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PHOTO: Tyrone farmers meet over milk quotas – 1987
Farmer meeting 1987

A group of local farmers attending a meeting to discuss milk quota arrangements in Omagh in November 1987.

SHARE YOUR MEMORIES: Do you have an old photograph which would interest our readers? If so, bring it into our Omagh office or contact Nigel McDonagh on 028 8225 5961.



A blast from the past… Adverts in 1972
Entertainment adverts from Ulster Herald 1972. 1) Smokey Mountain Ramblers, The Patrician, Carrickmore. 2) Thin Lizzy,Holyrood Hotel, Bundoran. 3) Tallmen, Royal Arms, Omagh. 4) Sharon & The Green Forest, Drumquin Social Centre.

Entertainment adverts from Ulster Herald 1972.
1) Smokey Mountain Ramblers, The Patrician, Carrickmore.
2) Thin Lizzy,Holyrood Hotel, Bundoran.
3) Tallmen, Royal Arms, Omagh.
4) Sharon & The Green Forest, Drumquin Social Centre.

100 years of Ulster Herald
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Bus bombing controversy – 1989

THE controversy following the inquest on the eight soldiers killed in the Ballygawley bus bombing looks set to continue as the families of two of the soldiers have revealed that they intend to sue the Ministry of Defence for negligence.

This is amid allegations of an army cover-up over the exact circumstances of the incident.

The parents made the decision after evidence that the bus was lured into an IRA ambush by road diversion signs, was challenged by witnesses who arrived at the scene within minutes of the bombing, and also by the IRA and RUC.

The driver of the army bus, Private Anthony Mawhinney, told the inquest that he was forced to take the main Ballygawley to Omagh road – which, the inquest was told, is off-bounds to British military vehicles – because diversion signs at the Ballygawley roundabout blocked his normal route to Omagh.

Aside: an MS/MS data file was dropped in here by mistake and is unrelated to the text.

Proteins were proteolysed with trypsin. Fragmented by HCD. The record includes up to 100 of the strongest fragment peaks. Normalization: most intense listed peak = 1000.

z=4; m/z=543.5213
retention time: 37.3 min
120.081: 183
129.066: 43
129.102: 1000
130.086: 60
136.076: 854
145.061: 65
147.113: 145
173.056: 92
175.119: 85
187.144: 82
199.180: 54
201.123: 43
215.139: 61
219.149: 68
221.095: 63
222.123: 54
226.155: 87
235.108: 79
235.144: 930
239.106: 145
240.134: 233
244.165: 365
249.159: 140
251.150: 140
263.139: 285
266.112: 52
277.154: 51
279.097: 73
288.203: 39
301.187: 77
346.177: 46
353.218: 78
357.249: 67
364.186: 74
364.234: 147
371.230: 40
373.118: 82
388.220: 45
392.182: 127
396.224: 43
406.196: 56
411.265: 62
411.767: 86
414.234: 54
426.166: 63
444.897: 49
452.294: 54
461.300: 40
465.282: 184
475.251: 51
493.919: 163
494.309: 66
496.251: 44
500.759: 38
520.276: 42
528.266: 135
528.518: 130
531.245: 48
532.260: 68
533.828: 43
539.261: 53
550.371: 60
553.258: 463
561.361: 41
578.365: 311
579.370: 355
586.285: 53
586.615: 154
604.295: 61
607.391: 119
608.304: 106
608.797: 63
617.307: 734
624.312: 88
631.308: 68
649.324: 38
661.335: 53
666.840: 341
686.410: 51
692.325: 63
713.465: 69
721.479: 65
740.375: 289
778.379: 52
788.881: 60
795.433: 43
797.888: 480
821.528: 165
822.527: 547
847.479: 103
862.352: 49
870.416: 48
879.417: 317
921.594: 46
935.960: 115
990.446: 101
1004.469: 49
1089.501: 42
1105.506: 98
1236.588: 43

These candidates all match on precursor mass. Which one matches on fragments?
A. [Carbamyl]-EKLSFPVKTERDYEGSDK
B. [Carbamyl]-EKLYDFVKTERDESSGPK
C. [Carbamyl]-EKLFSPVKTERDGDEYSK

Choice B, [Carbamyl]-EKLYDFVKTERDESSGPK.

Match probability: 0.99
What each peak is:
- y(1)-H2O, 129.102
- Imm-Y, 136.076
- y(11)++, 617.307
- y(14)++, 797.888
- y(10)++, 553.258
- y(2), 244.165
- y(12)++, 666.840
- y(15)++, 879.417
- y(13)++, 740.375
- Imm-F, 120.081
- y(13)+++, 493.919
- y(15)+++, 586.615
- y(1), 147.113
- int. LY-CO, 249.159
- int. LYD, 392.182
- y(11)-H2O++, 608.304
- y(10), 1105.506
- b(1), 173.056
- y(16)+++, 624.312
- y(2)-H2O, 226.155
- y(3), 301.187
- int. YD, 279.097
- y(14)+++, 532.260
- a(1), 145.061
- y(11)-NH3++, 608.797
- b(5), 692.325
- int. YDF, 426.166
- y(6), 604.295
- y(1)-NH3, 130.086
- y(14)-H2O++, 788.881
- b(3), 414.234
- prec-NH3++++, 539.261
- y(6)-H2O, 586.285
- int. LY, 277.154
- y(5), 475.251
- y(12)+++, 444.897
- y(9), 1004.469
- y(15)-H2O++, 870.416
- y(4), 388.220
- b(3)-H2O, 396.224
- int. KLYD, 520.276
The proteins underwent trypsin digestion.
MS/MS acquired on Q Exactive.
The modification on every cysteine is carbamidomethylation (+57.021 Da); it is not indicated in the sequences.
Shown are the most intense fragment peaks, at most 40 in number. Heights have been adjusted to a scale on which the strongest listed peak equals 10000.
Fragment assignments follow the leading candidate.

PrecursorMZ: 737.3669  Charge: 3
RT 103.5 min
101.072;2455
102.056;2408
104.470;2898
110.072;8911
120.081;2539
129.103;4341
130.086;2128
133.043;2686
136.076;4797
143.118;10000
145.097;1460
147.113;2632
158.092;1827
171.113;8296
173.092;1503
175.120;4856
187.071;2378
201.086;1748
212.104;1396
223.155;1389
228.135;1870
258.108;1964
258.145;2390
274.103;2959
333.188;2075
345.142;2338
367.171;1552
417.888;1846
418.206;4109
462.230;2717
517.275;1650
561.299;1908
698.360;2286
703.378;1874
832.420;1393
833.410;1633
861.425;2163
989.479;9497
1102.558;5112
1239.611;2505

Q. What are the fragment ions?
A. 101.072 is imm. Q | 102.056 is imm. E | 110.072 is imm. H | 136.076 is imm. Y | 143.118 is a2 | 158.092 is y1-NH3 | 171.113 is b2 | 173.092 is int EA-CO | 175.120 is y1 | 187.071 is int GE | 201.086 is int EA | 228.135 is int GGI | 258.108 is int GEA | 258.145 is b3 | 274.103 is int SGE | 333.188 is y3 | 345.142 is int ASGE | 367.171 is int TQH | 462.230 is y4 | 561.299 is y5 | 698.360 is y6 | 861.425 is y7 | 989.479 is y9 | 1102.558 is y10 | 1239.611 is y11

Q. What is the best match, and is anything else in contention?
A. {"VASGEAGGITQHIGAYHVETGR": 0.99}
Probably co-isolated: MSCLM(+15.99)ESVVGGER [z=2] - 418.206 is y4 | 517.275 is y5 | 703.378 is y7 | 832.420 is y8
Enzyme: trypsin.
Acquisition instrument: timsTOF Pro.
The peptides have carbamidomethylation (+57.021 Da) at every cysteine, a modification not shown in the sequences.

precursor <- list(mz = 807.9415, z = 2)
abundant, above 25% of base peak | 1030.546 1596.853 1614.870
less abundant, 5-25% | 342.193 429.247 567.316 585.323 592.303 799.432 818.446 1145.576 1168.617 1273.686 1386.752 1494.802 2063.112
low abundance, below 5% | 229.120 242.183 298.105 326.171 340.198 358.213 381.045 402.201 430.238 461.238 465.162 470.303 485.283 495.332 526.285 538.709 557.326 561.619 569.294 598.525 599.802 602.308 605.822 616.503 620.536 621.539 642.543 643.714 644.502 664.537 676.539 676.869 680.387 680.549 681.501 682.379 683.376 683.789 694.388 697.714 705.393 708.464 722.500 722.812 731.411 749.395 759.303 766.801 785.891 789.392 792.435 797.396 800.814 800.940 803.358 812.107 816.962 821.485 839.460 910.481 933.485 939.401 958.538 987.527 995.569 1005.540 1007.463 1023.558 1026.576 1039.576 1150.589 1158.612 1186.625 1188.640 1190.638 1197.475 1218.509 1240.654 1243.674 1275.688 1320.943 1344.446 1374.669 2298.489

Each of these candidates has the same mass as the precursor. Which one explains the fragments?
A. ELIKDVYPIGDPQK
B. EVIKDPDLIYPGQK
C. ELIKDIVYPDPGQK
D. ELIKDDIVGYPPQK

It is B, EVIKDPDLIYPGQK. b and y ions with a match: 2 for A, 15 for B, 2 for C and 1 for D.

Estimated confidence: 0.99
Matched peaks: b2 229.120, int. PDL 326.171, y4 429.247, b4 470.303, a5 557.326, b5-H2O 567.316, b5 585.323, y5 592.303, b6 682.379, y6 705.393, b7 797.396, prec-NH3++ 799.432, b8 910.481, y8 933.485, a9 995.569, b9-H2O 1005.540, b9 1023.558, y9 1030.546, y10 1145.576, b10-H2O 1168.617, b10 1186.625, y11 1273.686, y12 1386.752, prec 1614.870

He denied a suggestion that he had taken this route as a ‘short cut.’

The bus driver’s claim however has been disputed by a number of sources, including drivers and passengers who were travelling in private hire buses a short distance behind the army vehicle.

The IRA also denied placing the signs, while at the inquest itself both police and DoE officials denied any knowledge of legal diversions.

Julie Burfitt, whose son Jayson was among the eight who died, said she was inclined to believe the IRA’s statement regarding the barriers in which they said, “had such an ingenious ruse been required, and had it been the cause of a successful ambush, then we would have been the first to publicise it.”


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Away with the fairies – 1964

RESIDENTS of the Cappagh, Pomeroy, area are waiting with interest to see what will happen when the ‘Fairies Fort,’ a prominent landmark in the area, is cut through by council workmen in the next few days during the course of road improvements.

Will they find the crock of gold, they wonder, that the ‘wee folk’ had hoarded up over the years, or just a heap of stones.

Surrounded by blackthorn bushes, which are often associated with fairies, the diamond-shaped ‘Fort’ has a hollow on top, and the older generation maintain that from a hole or chimney in this hollow smoke would be seen to emerge from time to time, as if the ‘wee folk’ had a fire underneath.

The area was always regarded with some awe by young and old, and no-one dared cut a tree or branch around it. Many stories were told by old people of hearing music, or seeing the fairies dancing around in the moonlight, or smoking their little clay pipes on the summit of the ‘Fort,’ while people travelling on the adjoining road tried to avoid passing the little hill after 12 at night, at which time the ‘wee folk’ would be out and about.